It seems like “Fiddler” fever may never break. Hot on the heels of the Folksbiene’s Yiddish production of the Jerry Bock and Sheldon Harnick classic comes a documentary chronicling how the hit musical came to occupy a beloved place in the American songbook — getting there wasn’t easy.
In a newly-released trailer for “Fiddler: A Miracle of Miracles,” directed by Max Lewkowicz, the documentarian behind “Morgenthau” (2010) and “Underfire: The Untold Story of Pfc. Tony Vaccaro” (2016), veterans of the original cast recall shedding tears in the dressing rooms and dreading what they believed to be their impending unemployment. As one interviewee says, the early notices from Variety crowed that the play had “no memorable songs.” Another laments that the project — a musical about orthodox Jews encountering a Pale of settlement pogrom — was a bit meshuggeneh. But, against all odds, it became a classic.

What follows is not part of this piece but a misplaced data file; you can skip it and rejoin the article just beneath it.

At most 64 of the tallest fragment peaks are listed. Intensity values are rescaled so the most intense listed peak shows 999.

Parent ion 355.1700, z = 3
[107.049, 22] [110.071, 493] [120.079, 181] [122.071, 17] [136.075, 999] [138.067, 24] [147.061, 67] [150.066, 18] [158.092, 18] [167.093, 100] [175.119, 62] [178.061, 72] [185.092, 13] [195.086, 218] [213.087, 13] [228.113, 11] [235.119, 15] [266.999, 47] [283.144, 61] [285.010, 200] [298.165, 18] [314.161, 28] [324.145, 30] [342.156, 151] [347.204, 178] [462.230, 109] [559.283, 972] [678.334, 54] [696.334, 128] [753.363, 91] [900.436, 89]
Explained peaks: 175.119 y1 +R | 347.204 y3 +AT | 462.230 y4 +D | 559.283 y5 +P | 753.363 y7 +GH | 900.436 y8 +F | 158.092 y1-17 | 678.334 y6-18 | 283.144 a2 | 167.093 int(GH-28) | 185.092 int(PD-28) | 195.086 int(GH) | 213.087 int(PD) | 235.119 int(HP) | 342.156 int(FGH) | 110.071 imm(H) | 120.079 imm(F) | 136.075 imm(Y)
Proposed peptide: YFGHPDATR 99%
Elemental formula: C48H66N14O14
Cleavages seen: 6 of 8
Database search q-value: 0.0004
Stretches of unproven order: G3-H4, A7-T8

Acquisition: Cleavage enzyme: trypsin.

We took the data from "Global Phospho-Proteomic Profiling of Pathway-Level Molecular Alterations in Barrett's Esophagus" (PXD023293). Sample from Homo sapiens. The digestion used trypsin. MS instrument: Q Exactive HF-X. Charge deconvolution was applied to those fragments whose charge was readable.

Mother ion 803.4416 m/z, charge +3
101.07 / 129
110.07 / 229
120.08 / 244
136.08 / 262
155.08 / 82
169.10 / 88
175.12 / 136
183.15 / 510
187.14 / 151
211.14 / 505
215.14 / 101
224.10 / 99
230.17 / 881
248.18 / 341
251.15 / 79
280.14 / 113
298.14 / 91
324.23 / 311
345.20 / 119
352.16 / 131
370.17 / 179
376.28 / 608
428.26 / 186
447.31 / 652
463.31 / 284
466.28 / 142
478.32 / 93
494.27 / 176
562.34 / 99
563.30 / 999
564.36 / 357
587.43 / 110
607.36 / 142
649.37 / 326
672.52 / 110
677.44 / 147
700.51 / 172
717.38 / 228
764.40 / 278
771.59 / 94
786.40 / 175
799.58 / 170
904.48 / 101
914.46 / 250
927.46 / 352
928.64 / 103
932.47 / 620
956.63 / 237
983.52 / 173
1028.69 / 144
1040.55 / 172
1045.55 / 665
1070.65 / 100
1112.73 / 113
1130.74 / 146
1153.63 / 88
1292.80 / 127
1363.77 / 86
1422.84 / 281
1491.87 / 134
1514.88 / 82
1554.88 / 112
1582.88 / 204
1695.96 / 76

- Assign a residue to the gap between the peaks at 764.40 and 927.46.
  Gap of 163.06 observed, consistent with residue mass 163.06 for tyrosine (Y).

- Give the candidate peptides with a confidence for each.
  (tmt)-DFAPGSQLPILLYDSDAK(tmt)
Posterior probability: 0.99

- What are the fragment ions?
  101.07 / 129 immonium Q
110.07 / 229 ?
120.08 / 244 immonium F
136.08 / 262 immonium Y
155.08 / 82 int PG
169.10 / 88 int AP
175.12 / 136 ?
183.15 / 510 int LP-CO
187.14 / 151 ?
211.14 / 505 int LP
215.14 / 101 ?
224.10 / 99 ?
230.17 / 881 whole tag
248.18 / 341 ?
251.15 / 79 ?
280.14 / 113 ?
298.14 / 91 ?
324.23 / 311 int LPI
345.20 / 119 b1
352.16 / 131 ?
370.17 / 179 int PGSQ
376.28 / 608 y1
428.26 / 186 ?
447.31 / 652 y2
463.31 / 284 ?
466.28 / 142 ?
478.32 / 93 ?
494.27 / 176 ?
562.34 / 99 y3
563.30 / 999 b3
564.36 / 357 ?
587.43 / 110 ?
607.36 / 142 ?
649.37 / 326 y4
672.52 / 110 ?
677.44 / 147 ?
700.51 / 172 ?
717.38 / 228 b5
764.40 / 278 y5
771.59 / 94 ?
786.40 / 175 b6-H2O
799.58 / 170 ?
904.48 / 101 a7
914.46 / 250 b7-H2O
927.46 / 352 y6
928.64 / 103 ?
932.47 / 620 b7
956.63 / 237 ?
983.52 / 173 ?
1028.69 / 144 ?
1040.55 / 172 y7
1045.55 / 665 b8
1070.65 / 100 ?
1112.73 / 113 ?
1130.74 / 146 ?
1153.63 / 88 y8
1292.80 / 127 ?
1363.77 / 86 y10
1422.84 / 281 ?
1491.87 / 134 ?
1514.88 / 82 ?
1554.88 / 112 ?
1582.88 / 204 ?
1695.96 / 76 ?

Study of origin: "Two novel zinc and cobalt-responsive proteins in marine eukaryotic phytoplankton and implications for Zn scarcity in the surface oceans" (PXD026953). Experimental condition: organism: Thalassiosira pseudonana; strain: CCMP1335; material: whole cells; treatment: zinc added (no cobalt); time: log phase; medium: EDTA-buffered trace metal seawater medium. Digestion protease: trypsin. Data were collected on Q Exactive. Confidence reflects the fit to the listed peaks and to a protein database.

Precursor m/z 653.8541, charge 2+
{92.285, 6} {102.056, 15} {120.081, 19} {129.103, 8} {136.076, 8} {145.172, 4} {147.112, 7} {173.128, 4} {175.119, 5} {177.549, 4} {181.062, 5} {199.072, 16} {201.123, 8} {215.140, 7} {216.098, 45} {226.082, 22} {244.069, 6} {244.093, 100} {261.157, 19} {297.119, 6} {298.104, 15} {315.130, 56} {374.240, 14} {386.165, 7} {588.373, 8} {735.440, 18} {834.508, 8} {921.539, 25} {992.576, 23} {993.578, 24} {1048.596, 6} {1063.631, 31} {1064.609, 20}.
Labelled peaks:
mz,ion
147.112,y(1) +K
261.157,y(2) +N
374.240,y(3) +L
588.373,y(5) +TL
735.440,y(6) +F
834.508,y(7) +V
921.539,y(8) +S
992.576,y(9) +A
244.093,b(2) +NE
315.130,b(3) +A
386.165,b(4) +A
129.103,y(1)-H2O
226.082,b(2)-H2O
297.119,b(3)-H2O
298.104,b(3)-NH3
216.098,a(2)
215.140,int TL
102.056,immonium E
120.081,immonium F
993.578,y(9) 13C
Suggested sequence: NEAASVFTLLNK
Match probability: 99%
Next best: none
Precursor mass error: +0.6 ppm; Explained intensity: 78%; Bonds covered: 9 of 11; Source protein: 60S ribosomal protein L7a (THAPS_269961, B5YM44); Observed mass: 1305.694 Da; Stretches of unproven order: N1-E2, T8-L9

The trailer seems to give credit to the soaring choreography of Jerome Robbins and Harnick’s receptiveness to the cultural change then sweeping 1960s New York, an evident influence on his lyrics.
But the doc won’t stop with the original 1964 production. The 1971 film starring Israeli singer Topol is also featured and director Norman Jewison recounts the shock of his collaborators when they realized that, despite his name, he is a goy.
Don’t worry: Hal Prince, Harnick, Harvey Fierstein, Danny Burstein and “Yiddler” director Joel Grey all make appearances and, to prove beyond a reasonable doubt that the show is still relevant, Lin Manuel Miranda was also interviewed. You can even see the “Hamilton” creator singing “To Life” at his wedding reception.
The film will be released by Roadside Entertainment and Samuel Goldwyn Films on August 23, adding to the musical’s already storied tradition.
PJ Grisar is the Forward’s culture intern. He can be reached at Grisar@Forward.com.